Opioid Crisis? What Opioid Crisis?

This is a "cabinet of curiosities," not the kind where the rich and powerful met to plot against their enemies. But you get the idea.Smithsonian Institution Libraries

For indispensable reporting on the coronavirus crisis, the election, and more, subscribe to the Mother Jones Daily newsletter.

From Politico:

Kellyanne Conway’s ‘opioid cabinet’ sidelines drug czar’s experts

Say what? A cabinet full of opioids?

White House counselor Kellyanne Conway has taken control of the opioids agenda, quietly freezing out drug policy professionals and relying instead on political staff to address a lethal crisis claiming about 175 lives a day. The main response so far has been to call for a border wall and to promise a “just say no” campaign. Trump is expected to propose massive cuts this month to the “drug czar” office, just as he attempted in last year’s budget before backing off. He hasn’t named a permanent director for the office, and the chief of staff was sacked in December. For months, the office’s top political appointee was a 24-year-old Trump campaign staffer with no relevant qualifications. Its senior leadership consists of a skeleton crew of three political appointees, down from nine a year ago.

Oh, that kind of cabinet. Why do we call it that, anyway? John Kelly—not the one who’s a member of Trump’s cabinet, some other John Kelly—explains:

In the 16th century, there were two main meanings of cabinet. The first, and earliest, cabinet named a “case” that kept secret valuables….The other cabinet named a “small, private chamber.” Leaders would meet with political advisors in such places, apparently, to discuss the most sensitive and confidential matters. Over the first half of the 1600s, and by the metaphorical process known as metonymy, cabinet became the official name for the people who met in a such a room to advise a leader.

OK, got it. Anyway, the reason for sidelining the actual drug professionals is pretty obvious: they would recommend programs that cost a lot of money and regulate pharmaceutical companies, and Trump doesn’t want to do either. He just wants to sound really tough, like he did yesterday in Ohio:

America will not overcome this epidemic overnight….Our children are being decimated. You know, one drug dealer can kill thousands of people. One drug dealer. If you ever did an average — nobody has ever seen this, you’ve probably never heard this before — but if you ever did an average, a drug dealer will kill thousands of people. And we don’t even come down on these people. So it’s time to start, and that time is now. Right now.

….People form blue ribbon committees, they do everything they can. And, frankly, I have a different take on it. My take is, you have to get really, really tough — really mean — with the drug pushers and the drug dealers. We can do all the blue ribbon committees we want. We have to get a lot tougher than we are. And we have to stop drugs from pouring across our border.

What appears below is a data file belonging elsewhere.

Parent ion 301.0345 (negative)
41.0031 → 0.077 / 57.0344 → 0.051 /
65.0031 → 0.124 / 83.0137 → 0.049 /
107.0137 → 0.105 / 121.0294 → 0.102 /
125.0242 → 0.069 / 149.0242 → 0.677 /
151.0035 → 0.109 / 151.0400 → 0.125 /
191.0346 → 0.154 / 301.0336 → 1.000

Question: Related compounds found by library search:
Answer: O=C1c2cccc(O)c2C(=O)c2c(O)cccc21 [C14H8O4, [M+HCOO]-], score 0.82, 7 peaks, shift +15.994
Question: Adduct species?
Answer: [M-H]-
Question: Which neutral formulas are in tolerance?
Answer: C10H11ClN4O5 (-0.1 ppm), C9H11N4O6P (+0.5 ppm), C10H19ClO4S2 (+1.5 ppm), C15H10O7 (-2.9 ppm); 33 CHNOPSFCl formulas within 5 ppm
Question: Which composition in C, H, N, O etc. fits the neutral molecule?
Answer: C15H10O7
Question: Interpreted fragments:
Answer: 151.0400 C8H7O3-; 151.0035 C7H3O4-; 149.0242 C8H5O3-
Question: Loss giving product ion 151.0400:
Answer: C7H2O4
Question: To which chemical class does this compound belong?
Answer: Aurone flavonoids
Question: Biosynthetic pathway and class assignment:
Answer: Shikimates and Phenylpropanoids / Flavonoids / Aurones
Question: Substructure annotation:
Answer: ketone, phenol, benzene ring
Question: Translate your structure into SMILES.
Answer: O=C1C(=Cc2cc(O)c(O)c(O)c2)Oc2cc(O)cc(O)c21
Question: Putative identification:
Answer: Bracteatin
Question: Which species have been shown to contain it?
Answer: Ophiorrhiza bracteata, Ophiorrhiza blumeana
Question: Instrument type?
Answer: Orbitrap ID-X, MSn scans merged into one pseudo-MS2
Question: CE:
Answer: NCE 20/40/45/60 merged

There you go. If we just get a lot meaner, the opioid epidemic will go away. I wonder why no one ever thought of that before?

SIX TRUTHS

Reclaiming power from those who abuse it often starts with telling the truth. And in "This Is How Authoritarians Get Defeated," MoJo's Monika Bauerlein unpacks six truths to remember during the homestretch of an election where democracy, truth, and decency are on the line.

Truth #1: The chaos is the point.

Truth #2: Team Reality is bigger than it seems.

Truth #3: Facebook owns this.

Truth #4: When we go to work, we're in the fight.

Truth #5: It's about minority rule.

Truth #6: The only thing that can save us is…us.

Please take a moment to see how all these truths add up, because what happens in the weeks and months ahead will reverberate for at least a generation and we better be prepared.

And if you think journalism like Mother Jones'—that calls it like it is, that will never acquiesce to power, that looks where others don't—can help guide us through this historic, high-stakes moment, and you're able to right now, please help us reach our $350,000 goal by October 31 with a donation today. It's all hands on deck for democracy.

payment methods

SIX TRUTHS

Reclaiming power from those who abuse it often starts with telling the truth. And in "This Is How Authoritarians Get Defeated," MoJo's Monika Bauerlein unpacks six truths to remember during the homestretch of an election where democracy, truth, and decency are on the line.

Truth #1: The chaos is the point.

Truth #2: Team Reality is bigger than it seems.

Truth #3: Facebook owns this.

Truth #4: When we go to work, we're in the fight.

Truth #5: It's about minority rule.

Truth #6: The only thing that can save us is…us.

Please take a moment to see how all these truths add up, because what happens in the weeks and months ahead will reverberate for at least a generation and we better be prepared.

And if you think journalism like Mother Jones'—that calls it like it is, that will never acquiesce to power, that looks where others don't—can help guide us through this historic, high-stakes moment, and you're able to right now, please help us reach our $350,000 goal by October 31 with a donation today. It's all hands on deck for democracy.

payment methods

We Recommend

Latest

Sign up for our free newsletter

Subscribe to the Mother Jones Daily to have our top stories delivered directly to your inbox.

Get our award-winning magazine

Save big on a full year of investigations, ideas, and insights.

Subscribe

Support our journalism

Help Mother Jones' reporters dig deep with a tax-deductible donation.

Donate